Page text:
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​​Vineyard USA’s philosophy on managing social media

We recognize that there are many different ways that individuals and organizations think about managing social media, and we all have different ways of interpreting the role of social media in our lives and organizations. This is a short description of our current philosophy, acknowledging we will evolve in our thinking and nuance over time.

Jesus (And the Bible) teach us a deliberate way to process conflict

In Matthew 18:15-20, Jesus’ plan is simple and powerful. Go to the person one-on-one. If that doesn’t go well, take another with you. If that doesn’t go well, take the church (or the authority of church) with you. This process protects us from gossip, misunderstanding, triangulation, and a ton of other illnesses that beset us personally and in groups. If we are followers of Jesus these are not just suggestions, but commands.

The key exception to this seminal text is found in Galatians 2:11-21, where Paul confronts Peter to his face, but also in front of others. The impression we get from the text is that Paul confronts him in a public way because of the public nature of his sin. This is why, as a general rule, Vineyard USA social media platforms will allow public confrontations that are clear, gracious, and quick to the point. However, we will not allow ongoing contentious conversation on social media streams because conflict resolution is relational at its core and we maintain that these conversations are better suited for direct, personal communication.

We have a responsibility to the whole, not just to the one

As a movement, we have a responsibility to manage and curate the environments we’ve been given authority to lead. When we gather as a churches, we intentionally structure that space and time, and we don’t allow just anyone to grab the microphone and say whatever they want. In the same way, we view our social media platforms as gathered spaces that we are accountable to manage for the sake of all that are watching and participating, not just one person’s agenda or need to speak.

Some might interpret this as censorship and/or a misuse of power. Each space and place of communication requires intentional thinking and management; it would be irresponsible not to do so. We prioritize different audiences in our communication, and our allowance of communication. More practically, more harm than good is done through arguments in social media comment streams. We want important conversations to occur, but typically this is best done offline.

The groups we are thinking through as we post and moderate social media

Primarily, we consider our own church family in Vineyard USA and those who are committed to finding the way of Jesus together in our movement when we think through what we post and moderate on social media.

Secondarily, we consider those who are not believers and/or are investigating life with Jesus. Too often believers fight in public and injure the winsome communication of the gospel. Family business should be done within family contexts.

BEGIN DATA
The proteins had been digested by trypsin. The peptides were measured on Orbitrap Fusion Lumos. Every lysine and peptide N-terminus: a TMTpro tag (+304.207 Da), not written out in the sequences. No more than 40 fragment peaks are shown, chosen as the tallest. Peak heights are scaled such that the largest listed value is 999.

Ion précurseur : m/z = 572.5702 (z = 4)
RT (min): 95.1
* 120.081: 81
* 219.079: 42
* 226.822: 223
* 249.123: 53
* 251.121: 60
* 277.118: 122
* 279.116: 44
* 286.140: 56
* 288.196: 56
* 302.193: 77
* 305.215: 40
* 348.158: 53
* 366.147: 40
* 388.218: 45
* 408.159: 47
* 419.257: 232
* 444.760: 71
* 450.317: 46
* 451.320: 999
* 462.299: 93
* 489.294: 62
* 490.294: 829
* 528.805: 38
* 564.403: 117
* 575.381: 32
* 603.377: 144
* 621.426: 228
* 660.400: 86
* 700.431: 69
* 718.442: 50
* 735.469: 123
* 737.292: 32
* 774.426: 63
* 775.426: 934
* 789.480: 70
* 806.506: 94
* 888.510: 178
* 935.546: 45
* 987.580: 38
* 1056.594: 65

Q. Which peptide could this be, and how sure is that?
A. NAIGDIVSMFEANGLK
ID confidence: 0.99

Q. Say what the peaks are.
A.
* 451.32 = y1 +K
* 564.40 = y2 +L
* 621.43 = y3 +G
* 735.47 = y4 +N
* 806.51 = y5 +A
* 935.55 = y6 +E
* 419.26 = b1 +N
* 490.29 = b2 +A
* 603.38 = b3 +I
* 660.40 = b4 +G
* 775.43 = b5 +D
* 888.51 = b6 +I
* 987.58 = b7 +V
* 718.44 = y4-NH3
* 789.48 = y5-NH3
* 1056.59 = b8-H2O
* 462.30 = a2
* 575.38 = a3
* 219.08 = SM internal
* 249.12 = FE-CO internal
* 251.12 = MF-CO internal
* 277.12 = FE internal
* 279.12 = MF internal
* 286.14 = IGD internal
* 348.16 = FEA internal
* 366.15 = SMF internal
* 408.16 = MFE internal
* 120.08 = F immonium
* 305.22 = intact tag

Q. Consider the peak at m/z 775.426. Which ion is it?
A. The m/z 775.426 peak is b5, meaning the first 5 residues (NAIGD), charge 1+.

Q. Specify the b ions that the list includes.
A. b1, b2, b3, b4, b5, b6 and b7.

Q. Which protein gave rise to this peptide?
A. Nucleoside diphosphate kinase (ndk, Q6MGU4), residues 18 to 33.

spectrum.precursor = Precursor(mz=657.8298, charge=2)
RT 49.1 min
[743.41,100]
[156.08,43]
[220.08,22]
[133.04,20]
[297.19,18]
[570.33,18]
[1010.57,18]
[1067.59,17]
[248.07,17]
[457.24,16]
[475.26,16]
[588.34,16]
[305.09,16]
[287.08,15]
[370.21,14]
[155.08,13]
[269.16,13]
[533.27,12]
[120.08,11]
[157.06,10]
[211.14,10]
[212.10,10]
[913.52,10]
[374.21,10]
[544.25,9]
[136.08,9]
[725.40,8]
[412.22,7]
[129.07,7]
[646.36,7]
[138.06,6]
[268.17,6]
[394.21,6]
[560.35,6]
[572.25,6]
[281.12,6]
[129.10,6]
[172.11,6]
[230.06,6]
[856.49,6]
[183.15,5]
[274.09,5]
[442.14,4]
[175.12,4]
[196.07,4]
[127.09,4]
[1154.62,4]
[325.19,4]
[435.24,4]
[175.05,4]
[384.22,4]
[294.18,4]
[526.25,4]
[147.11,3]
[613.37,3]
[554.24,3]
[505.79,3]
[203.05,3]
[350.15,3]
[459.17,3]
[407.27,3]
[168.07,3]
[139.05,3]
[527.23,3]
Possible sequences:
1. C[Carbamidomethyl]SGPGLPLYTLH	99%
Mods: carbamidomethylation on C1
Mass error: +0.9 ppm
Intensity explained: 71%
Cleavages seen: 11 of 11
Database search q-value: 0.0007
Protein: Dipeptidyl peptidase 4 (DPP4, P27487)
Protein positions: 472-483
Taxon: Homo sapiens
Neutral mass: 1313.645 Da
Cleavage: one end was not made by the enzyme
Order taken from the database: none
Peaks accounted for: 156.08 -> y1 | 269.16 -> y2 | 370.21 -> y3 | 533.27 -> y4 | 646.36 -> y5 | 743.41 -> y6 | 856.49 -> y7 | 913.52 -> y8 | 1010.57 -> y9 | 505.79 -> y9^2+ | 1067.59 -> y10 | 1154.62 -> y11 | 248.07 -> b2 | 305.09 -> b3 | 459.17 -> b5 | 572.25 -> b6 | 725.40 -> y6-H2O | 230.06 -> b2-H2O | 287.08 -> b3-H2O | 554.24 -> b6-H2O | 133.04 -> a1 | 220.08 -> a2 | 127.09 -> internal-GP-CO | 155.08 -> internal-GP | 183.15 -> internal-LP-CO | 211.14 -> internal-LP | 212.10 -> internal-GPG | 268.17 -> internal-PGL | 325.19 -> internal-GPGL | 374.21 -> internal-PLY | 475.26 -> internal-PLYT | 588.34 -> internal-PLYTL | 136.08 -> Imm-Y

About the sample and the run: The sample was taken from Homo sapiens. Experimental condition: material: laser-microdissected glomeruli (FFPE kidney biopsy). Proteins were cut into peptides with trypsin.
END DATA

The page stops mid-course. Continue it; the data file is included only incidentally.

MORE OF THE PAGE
Thirdly, we consider those who are from marginalized people groups. The Scriptures place a high value on caring for and listening to disempowered and marginalized people. This includes, but is not limited to: women, people of color, refugees, and the LGBTQ+ community.

Finally, we consider Christians from other church communities and/or no church community. We believe that the biblical model is to work out your faith mutually submitted to one another within a local church. Believers should primarily work out their grievances and struggles within a local church and not through disconnected assertions online.

It is important to consider how we process the above convictions in light of our current cultural context. There are many great opportunities available to us with and through social media, but there are also many pitfalls and dangers in front of us as we process life, theology, pain, etc on social media.

Considering the “call out” culture

Social media has democratized communication. People that didn’t have a voice or a platform can now communicate to a wide audience without any mitigation or controls placed upon them, and this has brought a lot of freedom and encouragement to so many. The flow of information is no longer controlled by a few “experts“, and this has allowed many disempowered people to confront and challenge power structures in a way that is right, healthy, and a helpful correction.

In light of all of this unmitigated communication, some have become overwhelmed and deeply offended. In this free and open space and time, people are free to “call out“ anyone as they see fit. Without ever having to process face-to-face or within the bounds of any commitments or accountability, these interactions can devolve into unfair and reductive assertions. This is why it becomes necessary to block and/or delete those who persist in arguing in unkind and unhelpful ways.